Although this year's CES was full of companies announcing and exhibiting their real and conceivable self-driving car technologies, while actual self-driving cars from Aptiv-Lyft were giving conventioneers 400 rides around town, the biggest news came when Volkswagen Group — and recognize this is the entire group, not just the brand — and Hyundai announced that they'd both partnered with Aurora Innovation.

While the VW announcement was vague — "The collaboration brings the two companies together to realize self-driving electric vehicles in cities as Mobility-as-a-Service (MaaS) fleets" — Hyundai provided a concrete goal: "a strategic partnership to bring self-driving Hyundai vehicles to market by 2021."

You may not have heard of Aurora, which has been described in some news accounts as "mysterious." But Aurora Innovation has been in business since December 2016, and it is to autonomous technology what the 1927 Yankees are to baseball. The three leaders of the company are Chris Urmson, co-founder and CEO, who had previously been chief technology officer for Alphabet Self-Driving Cars; Sterling Anderson, co-founder and chief product officer, who had directed the development of Tesla Autopilot; and Drew Bagnell, co-founder and chief technical officer, who had been autonomy architect and perception lead at the Uber Advanced Technology Center.

We had the chance to sit down with Chris Urmson after he appeared onstage at a Hyundai press conference. He shared his insights on Aurora's approach to automated driving.


Initial deployment of self-driving cars?

"We think the first place this technology comes to market in in the transportation services or ride-hailing applications, but that's for our partners to decide." (Ride-sharing is a strategy a lot of players in the field are shooting for, as round-the-clock use is one way for paying for what will initially be a technology too costly for private ownership.)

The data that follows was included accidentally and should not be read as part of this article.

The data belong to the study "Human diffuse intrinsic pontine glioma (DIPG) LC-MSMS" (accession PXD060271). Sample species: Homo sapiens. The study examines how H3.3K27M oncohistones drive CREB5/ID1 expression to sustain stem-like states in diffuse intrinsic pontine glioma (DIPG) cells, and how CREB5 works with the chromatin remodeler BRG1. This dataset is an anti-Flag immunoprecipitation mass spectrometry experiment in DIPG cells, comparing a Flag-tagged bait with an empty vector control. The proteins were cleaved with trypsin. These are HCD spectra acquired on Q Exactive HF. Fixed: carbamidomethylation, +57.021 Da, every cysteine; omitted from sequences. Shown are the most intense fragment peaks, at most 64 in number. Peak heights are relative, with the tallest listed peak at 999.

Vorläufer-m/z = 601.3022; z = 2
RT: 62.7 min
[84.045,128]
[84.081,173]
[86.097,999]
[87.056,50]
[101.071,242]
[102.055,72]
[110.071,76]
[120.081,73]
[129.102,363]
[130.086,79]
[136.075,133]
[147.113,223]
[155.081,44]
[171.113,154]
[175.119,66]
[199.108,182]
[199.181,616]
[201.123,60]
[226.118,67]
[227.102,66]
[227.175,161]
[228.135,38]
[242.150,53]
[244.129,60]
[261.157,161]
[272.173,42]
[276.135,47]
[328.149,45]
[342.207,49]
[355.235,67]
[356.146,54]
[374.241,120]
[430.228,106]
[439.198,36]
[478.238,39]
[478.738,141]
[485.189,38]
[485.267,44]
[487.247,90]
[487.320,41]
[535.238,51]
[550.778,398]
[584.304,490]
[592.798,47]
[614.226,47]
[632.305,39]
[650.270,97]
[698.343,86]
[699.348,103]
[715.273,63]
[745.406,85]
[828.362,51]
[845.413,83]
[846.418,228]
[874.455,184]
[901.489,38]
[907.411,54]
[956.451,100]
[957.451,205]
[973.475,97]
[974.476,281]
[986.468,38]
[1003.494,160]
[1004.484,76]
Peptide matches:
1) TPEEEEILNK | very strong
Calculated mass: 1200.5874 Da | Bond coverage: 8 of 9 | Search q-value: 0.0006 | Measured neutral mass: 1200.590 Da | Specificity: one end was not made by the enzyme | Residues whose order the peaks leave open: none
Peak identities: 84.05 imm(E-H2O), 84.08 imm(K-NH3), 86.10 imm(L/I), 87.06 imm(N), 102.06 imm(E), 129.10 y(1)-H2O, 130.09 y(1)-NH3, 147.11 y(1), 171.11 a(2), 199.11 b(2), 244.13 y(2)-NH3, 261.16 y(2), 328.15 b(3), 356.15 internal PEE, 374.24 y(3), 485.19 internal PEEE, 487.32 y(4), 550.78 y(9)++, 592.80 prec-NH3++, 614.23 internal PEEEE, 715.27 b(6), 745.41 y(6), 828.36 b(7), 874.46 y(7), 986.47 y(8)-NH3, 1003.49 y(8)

Transporting goods or people?

"I personally — and as a company — am more excited initially about moving people around. Urban mobility. That's where you see the largest social impact. And it provides better access to mobility for people."

Can you create a car that doesn't crash?

"It is a fundamentally hard problem because other operators on the road can behave erratically at any moment. For example, if you are in a two-lane, opposing-traffic road, if you want to be safe, you don't drive there, ever. The opposing traffic could at some point drift in the lane and at a late enough moment that you would be at an unavoidable collision state."

The importance of vehicle-to-vehicle capability?

"I think V2V and V2X [vehicle-to-infrastructure] are interesting sensors. One of the challenges with V2V is that you don't get any real value from it until you get significant deployment. ... I don't believe you need that technology to deploy self-driving vehicles."

Teleoperation?

"We believe the actual driving intelligence has to reside on the vehicle. At the end of the day, you can't afford to be in a communication dead spot."

State of tech development?

"The software has a lot to be done. It's not complete yet. And like any engineering problem, you can solve it in a variety of ways. There is room for improvement on the sensors. Cameras are in a very good place, and they continue to get better, pushed by the cellphone market. Automotive radar has been well established, but it feels like it is in a local minimum in that there may be some innovative things you could do with the same fundamental technology that would be more relevant for self-driving vehicles. Lidar is another element that has been under-explored, and there is an opportunity to do something exciting there."

The fun of driving?

"It's not to say that driving isn't fun and can't be fun. It's that a lot of driving isn't fun. At one point I had my fantasy about driving a nice sports car, but I realized there was really no point because I would just get speeding tickets."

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